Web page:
Gases. Gas laws

Would you like to learn more about gases and the laws that define their behavior?

The online gas simulations on this page will help you to better understand how gases behave and which are the main laws that help us to understand that behavior.

Gases are a state of matter characterized by their ability to expand and occupy all the available space in a container. There are different laws that govern their behavior, among which the laws of Boyle-Mariotte, Charles, Gay-Lussac and the ideal gas law stand out.

The Boyle-Mariotte law states that, at constant temperature, the volume of a gas is inversely proportional to its pressure. That is, if the pressure increases, the volume decreases, and vice versa.

Charles’ law states that, at constant pressure, the volume of a gas is directly proportional to its absolute temperature. This means that if the temperature of a gas is increased, its volume will also increase.

Gay-Lussac’s law states that, at constant volume, the pressure of a gas is directly proportional to its absolute temperature. That is, if the temperature of a gas is increased, its pressure will also increase.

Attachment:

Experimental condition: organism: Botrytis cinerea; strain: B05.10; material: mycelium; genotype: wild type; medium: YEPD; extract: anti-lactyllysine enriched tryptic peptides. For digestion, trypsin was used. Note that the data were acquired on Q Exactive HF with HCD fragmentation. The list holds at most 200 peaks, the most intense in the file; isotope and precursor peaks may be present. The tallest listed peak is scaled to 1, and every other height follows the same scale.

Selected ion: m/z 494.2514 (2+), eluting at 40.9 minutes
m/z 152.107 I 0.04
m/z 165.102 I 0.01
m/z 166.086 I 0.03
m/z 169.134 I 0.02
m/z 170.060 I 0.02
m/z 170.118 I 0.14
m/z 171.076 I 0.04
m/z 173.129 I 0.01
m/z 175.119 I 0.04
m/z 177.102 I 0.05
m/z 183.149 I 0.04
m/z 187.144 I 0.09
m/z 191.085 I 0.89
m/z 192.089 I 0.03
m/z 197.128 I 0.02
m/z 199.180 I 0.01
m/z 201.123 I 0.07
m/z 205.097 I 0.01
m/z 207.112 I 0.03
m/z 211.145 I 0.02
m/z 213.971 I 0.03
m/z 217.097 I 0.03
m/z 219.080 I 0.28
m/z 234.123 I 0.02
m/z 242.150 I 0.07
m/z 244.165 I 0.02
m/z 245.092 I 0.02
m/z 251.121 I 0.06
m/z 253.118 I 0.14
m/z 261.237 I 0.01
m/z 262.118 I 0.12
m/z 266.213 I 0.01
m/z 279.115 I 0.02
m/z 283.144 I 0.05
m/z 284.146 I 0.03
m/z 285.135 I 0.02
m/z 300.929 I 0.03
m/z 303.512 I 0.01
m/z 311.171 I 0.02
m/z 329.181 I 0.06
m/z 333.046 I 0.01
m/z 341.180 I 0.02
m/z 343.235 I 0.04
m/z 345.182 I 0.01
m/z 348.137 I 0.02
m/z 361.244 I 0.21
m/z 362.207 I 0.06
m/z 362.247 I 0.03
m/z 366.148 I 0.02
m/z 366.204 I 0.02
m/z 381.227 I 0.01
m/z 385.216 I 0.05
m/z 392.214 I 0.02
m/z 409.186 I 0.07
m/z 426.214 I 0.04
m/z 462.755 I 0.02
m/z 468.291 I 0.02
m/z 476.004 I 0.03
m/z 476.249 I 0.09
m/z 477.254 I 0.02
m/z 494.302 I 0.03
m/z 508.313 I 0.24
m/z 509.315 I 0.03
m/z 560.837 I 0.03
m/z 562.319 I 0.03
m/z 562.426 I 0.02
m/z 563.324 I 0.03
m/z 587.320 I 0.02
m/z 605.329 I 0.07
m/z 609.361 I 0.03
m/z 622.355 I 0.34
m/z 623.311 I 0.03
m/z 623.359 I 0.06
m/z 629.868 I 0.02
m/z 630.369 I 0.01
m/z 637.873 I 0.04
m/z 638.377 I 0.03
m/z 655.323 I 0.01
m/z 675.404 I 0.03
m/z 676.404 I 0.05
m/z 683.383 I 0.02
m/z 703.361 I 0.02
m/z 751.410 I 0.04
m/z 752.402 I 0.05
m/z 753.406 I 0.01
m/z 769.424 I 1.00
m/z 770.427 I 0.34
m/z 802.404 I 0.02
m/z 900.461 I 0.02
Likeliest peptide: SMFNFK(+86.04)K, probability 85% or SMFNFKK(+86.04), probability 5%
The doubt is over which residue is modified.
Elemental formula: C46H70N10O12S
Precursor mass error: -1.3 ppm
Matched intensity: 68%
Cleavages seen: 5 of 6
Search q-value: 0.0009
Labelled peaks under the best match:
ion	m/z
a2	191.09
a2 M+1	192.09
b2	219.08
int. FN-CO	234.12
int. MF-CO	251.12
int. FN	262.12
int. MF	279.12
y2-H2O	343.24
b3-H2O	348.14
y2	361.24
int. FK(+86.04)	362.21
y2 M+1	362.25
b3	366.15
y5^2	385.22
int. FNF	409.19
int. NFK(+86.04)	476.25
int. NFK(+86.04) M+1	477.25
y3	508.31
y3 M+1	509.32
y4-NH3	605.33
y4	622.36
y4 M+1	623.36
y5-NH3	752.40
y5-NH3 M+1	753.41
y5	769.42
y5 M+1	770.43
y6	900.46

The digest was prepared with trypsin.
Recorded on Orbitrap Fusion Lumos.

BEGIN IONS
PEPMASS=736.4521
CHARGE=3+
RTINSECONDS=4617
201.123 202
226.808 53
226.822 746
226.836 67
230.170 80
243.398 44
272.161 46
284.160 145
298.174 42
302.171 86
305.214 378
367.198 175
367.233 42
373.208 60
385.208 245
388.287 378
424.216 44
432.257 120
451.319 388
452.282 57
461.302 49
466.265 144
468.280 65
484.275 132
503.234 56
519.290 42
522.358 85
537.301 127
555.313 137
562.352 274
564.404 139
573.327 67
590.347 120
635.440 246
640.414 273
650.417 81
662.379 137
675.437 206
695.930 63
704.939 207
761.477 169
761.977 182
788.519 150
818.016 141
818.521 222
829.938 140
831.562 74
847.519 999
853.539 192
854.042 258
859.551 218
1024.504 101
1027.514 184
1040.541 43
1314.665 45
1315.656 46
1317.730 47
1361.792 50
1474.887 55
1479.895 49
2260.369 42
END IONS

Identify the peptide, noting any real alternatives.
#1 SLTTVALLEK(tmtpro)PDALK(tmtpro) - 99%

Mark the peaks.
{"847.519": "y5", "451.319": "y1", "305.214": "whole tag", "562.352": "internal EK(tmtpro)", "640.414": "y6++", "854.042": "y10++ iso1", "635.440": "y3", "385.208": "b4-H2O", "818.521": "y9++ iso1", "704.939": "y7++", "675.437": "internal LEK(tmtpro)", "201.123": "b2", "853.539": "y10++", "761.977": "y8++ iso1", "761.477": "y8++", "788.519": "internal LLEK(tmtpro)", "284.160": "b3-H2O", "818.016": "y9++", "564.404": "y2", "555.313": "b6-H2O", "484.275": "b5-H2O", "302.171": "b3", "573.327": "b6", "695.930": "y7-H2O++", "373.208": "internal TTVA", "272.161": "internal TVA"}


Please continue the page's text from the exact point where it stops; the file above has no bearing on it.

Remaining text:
The ideal gas law states that the product of the pressure and volume of a gas is proportional to the amount of substance, the temperature and a universal gas constant.

In addition to these laws, there are others that explain the behavior of gases, such as Dalton’s law of partial pressures and Avogadro’s law of molar volume. The study of gases and their laws is fundamental in different areas of science and technology, such as chemistry, physics, engineering and medicine.

Boyle-Mariotte’s Law


Explicación de la Ley de Boyle-Mariotte por teoría cinética. ¿Qué le sucede a la presión cuando se aumenta el volumen?

Gay-Lussac’s Law


Explanation of Gay-Lussac’s Law by kinetic theory. Explains why light molecules move faster than heavy molecules.

Charles’ Law


Explanation of Charles’ law by kinetic theory. Does the pressure remain constant in this example?

Introduction and gas laws


Pump gas molecules into a box and discover what happens as you change the volume, add or remove heat, etc.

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